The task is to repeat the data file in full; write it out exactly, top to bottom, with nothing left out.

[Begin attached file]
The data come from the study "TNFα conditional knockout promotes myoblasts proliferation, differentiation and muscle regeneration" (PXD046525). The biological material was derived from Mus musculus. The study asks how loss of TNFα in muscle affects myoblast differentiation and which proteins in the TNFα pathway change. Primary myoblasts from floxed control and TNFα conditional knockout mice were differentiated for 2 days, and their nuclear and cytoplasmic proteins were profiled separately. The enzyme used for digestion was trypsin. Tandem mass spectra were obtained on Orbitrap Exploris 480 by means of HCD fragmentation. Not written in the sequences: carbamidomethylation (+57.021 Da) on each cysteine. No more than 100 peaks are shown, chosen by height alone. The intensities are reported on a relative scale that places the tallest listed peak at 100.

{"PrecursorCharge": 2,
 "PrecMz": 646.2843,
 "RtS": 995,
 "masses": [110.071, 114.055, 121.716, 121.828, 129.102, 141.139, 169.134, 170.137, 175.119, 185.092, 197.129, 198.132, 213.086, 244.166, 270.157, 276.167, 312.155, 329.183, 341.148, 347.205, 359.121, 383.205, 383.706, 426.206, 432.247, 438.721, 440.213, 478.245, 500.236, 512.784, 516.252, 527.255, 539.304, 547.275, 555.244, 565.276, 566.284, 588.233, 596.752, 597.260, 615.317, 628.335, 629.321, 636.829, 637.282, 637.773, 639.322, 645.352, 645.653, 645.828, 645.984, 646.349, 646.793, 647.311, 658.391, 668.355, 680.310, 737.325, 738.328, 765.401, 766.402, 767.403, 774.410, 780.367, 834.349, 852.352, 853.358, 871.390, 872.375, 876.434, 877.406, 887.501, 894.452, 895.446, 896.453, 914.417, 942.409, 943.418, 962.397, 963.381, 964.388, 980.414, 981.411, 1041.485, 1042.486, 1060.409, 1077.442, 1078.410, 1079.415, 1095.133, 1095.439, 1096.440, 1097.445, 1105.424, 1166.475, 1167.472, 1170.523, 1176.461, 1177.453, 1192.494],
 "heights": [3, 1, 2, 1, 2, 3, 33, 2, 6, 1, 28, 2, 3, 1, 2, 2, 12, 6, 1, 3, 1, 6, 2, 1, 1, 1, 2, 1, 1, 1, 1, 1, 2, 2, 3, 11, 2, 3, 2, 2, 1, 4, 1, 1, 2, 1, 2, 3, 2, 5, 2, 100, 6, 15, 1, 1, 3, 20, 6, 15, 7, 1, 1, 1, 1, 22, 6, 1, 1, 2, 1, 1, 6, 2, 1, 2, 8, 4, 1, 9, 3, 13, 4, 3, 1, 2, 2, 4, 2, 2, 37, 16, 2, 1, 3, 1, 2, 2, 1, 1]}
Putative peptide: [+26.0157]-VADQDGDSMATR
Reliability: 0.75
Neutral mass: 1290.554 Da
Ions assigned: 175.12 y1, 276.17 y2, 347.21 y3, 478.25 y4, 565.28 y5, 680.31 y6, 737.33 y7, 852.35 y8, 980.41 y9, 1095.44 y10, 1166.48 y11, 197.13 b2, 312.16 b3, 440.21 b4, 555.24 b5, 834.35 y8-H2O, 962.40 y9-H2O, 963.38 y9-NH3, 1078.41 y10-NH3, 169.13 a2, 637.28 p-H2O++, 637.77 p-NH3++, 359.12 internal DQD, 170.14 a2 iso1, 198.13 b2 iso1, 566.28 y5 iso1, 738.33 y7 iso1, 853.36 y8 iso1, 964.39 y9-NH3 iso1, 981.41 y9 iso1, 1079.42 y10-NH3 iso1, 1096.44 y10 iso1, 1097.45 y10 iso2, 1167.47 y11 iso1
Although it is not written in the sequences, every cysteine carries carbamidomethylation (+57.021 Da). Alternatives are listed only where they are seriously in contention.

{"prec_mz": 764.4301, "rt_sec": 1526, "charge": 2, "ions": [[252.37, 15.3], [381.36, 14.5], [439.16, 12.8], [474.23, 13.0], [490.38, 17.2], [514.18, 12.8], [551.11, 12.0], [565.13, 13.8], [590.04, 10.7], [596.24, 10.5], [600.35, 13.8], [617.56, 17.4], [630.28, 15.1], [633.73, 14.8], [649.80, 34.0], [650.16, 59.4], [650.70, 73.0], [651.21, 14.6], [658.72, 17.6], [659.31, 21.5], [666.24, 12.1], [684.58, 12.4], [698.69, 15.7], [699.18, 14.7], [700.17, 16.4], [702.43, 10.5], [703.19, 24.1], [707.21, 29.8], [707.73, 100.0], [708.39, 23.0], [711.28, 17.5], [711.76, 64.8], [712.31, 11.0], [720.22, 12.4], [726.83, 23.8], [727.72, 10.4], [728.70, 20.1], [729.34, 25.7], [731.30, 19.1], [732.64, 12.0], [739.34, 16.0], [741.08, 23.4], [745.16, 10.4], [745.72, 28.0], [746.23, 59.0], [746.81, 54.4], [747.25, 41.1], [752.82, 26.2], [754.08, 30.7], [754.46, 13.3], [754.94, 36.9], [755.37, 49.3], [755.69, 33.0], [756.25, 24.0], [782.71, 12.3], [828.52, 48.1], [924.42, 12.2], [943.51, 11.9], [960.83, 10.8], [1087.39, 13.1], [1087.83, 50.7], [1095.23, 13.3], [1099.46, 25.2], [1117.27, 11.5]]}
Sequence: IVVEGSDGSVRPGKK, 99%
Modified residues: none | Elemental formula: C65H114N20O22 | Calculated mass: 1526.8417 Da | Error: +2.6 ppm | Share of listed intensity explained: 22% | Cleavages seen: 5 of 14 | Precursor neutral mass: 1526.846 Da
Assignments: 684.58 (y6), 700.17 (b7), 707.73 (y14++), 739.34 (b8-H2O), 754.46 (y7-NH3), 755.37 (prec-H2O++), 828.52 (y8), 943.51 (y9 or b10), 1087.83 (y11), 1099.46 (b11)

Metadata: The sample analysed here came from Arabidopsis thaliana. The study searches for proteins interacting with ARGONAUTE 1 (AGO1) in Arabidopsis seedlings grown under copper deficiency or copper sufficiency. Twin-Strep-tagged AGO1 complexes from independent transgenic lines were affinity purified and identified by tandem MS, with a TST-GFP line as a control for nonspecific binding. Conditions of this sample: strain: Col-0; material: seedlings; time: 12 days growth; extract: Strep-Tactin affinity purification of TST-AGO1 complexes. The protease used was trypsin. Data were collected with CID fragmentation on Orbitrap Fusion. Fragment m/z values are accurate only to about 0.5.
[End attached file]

The data come from the study "TNFα conditional knockout promotes myoblasts proliferation, differentiation and muscle regeneration" (PXD046525). The biological material was derived from Mus musculus. The study asks how loss of TNFα in muscle affects myoblast differentiation and which proteins in the TNFα pathway change. Primary myoblasts from floxed control and TNFα conditional knockout mice were differentiated for 2 days, and their nuclear and cytoplasmic proteins were profiled separately. The enzyme used for digestion was trypsin. Tandem mass spectra were obtained on Orbitrap Exploris 480 by means of HCD fragmentation. Not written in the sequences: carbamidomethylation (+57.021 Da) on each cysteine. No more than 100 peaks are shown, chosen by height alone. The intensities are reported on a relative scale that places the tallest listed peak at 100.

{"PrecursorCharge": 2,
 "PrecMz": 646.2843,
 "RtS": 995,
 "masses": [110.071, 114.055, 121.716, 121.828, 129.102, 141.139, 169.134, 170.137, 175.119, 185.092, 197.129, 198.132, 213.086, 244.166, 270.157, 276.167, 312.155, 329.183, 341.148, 347.205, 359.121, 383.205, 383.706, 426.206, 432.247, 438.721, 440.213, 478.245, 500.236, 512.784, 516.252, 527.255, 539.304, 547.275, 555.244, 565.276, 566.284, 588.233, 596.752, 597.260, 615.317, 628.335, 629.321, 636.829, 637.282, 637.773, 639.322, 645.352, 645.653, 645.828, 645.984, 646.349, 646.793, 647.311, 658.391, 668.355, 680.310, 737.325, 738.328, 765.401, 766.402, 767.403, 774.410, 780.367, 834.349, 852.352, 853.358, 871.390, 872.375, 876.434, 877.406, 887.501, 894.452, 895.446, 896.453, 914.417, 942.409, 943.418, 962.397, 963.381, 964.388, 980.414, 981.411, 1041.485, 1042.486, 1060.409, 1077.442, 1078.410, 1079.415, 1095.133, 1095.439, 1096.440, 1097.445, 1105.424, 1166.475, 1167.472, 1170.523, 1176.461, 1177.453, 1192.494],
 "heights": [3, 1, 2, 1, 2, 3, 33, 2, 6, 1, 28, 2, 3, 1, 2, 2, 12, 6, 1, 3, 1, 6, 2, 1, 1, 1, 2, 1, 1, 1, 1, 1, 2, 2, 3, 11, 2, 3, 2, 2, 1, 4, 1, 1, 2, 1, 2, 3, 2, 5, 2, 100, 6, 15, 1, 1, 3, 20, 6, 15, 7, 1, 1, 1, 1, 22, 6, 1, 1, 2, 1, 1, 6, 2, 1, 2, 8, 4, 1, 9, 3, 13, 4, 3, 1, 2, 2, 4, 2, 2, 37, 16, 2, 1, 3, 1, 2, 2, 1, 1]}
Putative peptide: [+26.0157]-VADQDGDSMATR
Reliability: 0.75
Neutral mass: 1290.554 Da
Ions assigned: 175.12 y1, 276.17 y2, 347.21 y3, 478.25 y4, 565.28 y5, 680.31 y6, 737.33 y7, 852.35 y8, 980.41 y9, 1095.44 y10, 1166.48 y11, 197.13 b2, 312.16 b3, 440.21 b4, 555.24 b5, 834.35 y8-H2O, 962.40 y9-H2O, 963.38 y9-NH3, 1078.41 y10-NH3, 169.13 a2, 637.28 p-H2O++, 637.77 p-NH3++, 359.12 internal DQD, 170.14 a2 iso1, 198.13 b2 iso1, 566.28 y5 iso1, 738.33 y7 iso1, 853.36 y8 iso1, 964.39 y9-NH3 iso1, 981.41 y9 iso1, 1079.42 y10-NH3 iso1, 1096.44 y10 iso1, 1097.45 y10 iso2, 1167.47 y11 iso1
Although it is not written in the sequences, every cysteine carries carbamidomethylation (+57.021 Da). Alternatives are listed only where they are seriously in contention.

{"prec_mz": 764.4301, "rt_sec": 1526, "charge": 2, "ions": [[252.37, 15.3], [381.36, 14.5], [439.16, 12.8], [474.23, 13.0], [490.38, 17.2], [514.18, 12.8], [551.11, 12.0], [565.13, 13.8], [590.04, 10.7], [596.24, 10.5], [600.35, 13.8], [617.56, 17.4], [630.28, 15.1], [633.73, 14.8], [649.80, 34.0], [650.16, 59.4], [650.70, 73.0], [651.21, 14.6], [658.72, 17.6], [659.31, 21.5], [666.24, 12.1], [684.58, 12.4], [698.69, 15.7], [699.18, 14.7], [700.17, 16.4], [702.43, 10.5], [703.19, 24.1], [707.21, 29.8], [707.73, 100.0], [708.39, 23.0], [711.28, 17.5], [711.76, 64.8], [712.31, 11.0], [720.22, 12.4], [726.83, 23.8], [727.72, 10.4], [728.70, 20.1], [729.34, 25.7], [731.30, 19.1], [732.64, 12.0], [739.34, 16.0], [741.08, 23.4], [745.16, 10.4], [745.72, 28.0], [746.23, 59.0], [746.81, 54.4], [747.25, 41.1], [752.82, 26.2], [754.08, 30.7], [754.46, 13.3], [754.94, 36.9], [755.37, 49.3], [755.69, 33.0], [756.25, 24.0], [782.71, 12.3], [828.52, 48.1], [924.42, 12.2], [943.51, 11.9], [960.83, 10.8], [1087.39, 13.1], [1087.83, 50.7], [1095.23, 13.3], [1099.46, 25.2], [1117.27, 11.5]]}
Sequence: IVVEGSDGSVRPGKK, 99%
Modified residues: none | Elemental formula: C65H114N20O22 | Calculated mass: 1526.8417 Da | Error: +2.6 ppm | Share of listed intensity explained: 22% | Cleavages seen: 5 of 14 | Precursor neutral mass: 1526.846 Da
Assignments: 684.58 (y6), 700.17 (b7), 707.73 (y14++), 739.34 (b8-H2O), 754.46 (y7-NH3), 755.37 (prec-H2O++), 828.52 (y8), 943.51 (y9 or b10), 1087.83 (y11), 1099.46 (b11)

Metadata: The sample analysed here came from Arabidopsis thaliana. The study searches for proteins interacting with ARGONAUTE 1 (AGO1) in Arabidopsis seedlings grown under copper deficiency or copper sufficiency. Twin-Strep-tagged AGO1 complexes from independent transgenic lines were affinity purified and identified by tandem MS, with a TST-GFP line as a control for nonspecific binding. Conditions of this sample: strain: Col-0; material: seedlings; time: 12 days growth; extract: Strep-Tactin affinity purification of TST-AGO1 complexes. The protease used was trypsin. Data were collected with CID fragmentation on Orbitrap Fusion. Fragment m/z values are accurate only to about 0.5.